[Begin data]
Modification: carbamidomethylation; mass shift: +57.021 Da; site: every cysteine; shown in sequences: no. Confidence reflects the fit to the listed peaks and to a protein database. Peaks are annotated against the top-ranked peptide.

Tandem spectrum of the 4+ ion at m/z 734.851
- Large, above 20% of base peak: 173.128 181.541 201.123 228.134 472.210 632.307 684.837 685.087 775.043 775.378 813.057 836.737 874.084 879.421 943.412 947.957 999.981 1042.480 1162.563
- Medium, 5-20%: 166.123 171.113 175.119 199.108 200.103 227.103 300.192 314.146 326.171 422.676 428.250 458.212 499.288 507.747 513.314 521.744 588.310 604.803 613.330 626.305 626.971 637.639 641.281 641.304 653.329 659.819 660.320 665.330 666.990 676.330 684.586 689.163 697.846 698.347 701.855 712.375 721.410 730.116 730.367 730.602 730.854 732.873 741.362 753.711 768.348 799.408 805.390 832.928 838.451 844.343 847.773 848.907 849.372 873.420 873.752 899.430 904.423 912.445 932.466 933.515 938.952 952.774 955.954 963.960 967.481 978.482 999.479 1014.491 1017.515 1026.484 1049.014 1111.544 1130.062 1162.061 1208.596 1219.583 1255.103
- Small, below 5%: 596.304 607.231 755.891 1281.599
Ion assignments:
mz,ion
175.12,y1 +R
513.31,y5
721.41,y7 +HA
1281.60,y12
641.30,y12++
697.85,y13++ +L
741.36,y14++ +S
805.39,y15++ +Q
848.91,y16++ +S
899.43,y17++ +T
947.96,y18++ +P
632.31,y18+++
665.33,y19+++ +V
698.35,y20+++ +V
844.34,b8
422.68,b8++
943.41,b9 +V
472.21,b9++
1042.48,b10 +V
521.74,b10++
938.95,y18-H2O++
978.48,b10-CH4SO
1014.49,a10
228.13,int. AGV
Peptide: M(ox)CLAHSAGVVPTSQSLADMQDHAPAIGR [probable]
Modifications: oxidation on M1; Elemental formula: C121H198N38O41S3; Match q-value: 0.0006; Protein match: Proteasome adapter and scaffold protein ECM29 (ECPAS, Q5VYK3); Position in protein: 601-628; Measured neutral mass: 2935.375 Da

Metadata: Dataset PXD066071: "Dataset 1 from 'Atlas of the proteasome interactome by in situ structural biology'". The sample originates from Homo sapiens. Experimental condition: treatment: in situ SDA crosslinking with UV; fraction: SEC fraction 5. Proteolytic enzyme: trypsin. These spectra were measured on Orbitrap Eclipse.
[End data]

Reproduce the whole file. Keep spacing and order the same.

Modification: carbamidomethylation; mass shift: +57.021 Da; site: every cysteine; shown in sequences: no. Confidence reflects the fit to the listed peaks and to a protein database. Peaks are annotated against the top-ranked peptide.

Tandem spectrum of the 4+ ion at m/z 734.851
- Large, above 20% of base peak: 173.128 181.541 201.123 228.134 472.210 632.307 684.837 685.087 775.043 775.378 813.057 836.737 874.084 879.421 943.412 947.957 999.981 1042.480 1162.563
- Medium, 5-20%: 166.123 171.113 175.119 199.108 200.103 227.103 300.192 314.146 326.171 422.676 428.250 458.212 499.288 507.747 513.314 521.744 588.310 604.803 613.330 626.305 626.971 637.639 641.281 641.304 653.329 659.819 660.320 665.330 666.990 676.330 684.586 689.163 697.846 698.347 701.855 712.375 721.410 730.116 730.367 730.602 730.854 732.873 741.362 753.711 768.348 799.408 805.390 832.928 838.451 844.343 847.773 848.907 849.372 873.420 873.752 899.430 904.423 912.445 932.466 933.515 938.952 952.774 955.954 963.960 967.481 978.482 999.479 1014.491 1017.515 1026.484 1049.014 1111.544 1130.062 1162.061 1208.596 1219.583 1255.103
- Small, below 5%: 596.304 607.231 755.891 1281.599
Ion assignments:
mz,ion
175.12,y1 +R
513.31,y5
721.41,y7 +HA
1281.60,y12
641.30,y12++
697.85,y13++ +L
741.36,y14++ +S
805.39,y15++ +Q
848.91,y16++ +S
899.43,y17++ +T
947.96,y18++ +P
632.31,y18+++
665.33,y19+++ +V
698.35,y20+++ +V
844.34,b8
422.68,b8++
943.41,b9 +V
472.21,b9++
1042.48,b10 +V
521.74,b10++
938.95,y18-H2O++
978.48,b10-CH4SO
1014.49,a10
228.13,int. AGV
Peptide: M(ox)CLAHSAGVVPTSQSLADMQDHAPAIGR [probable]
Modifications: oxidation on M1; Elemental formula: C121H198N38O41S3; Match q-value: 0.0006; Protein match: Proteasome adapter and scaffold protein ECM29 (ECPAS, Q5VYK3); Position in protein: 601-628; Measured neutral mass: 2935.375 Da

Metadata: Dataset PXD066071: "Dataset 1 from 'Atlas of the proteasome interactome by in situ structural biology'". The sample originates from Homo sapiens. Experimental condition: treatment: in situ SDA crosslinking with UV; fraction: SEC fraction 5. Proteolytic enzyme: trypsin. These spectra were measured on Orbitrap Eclipse.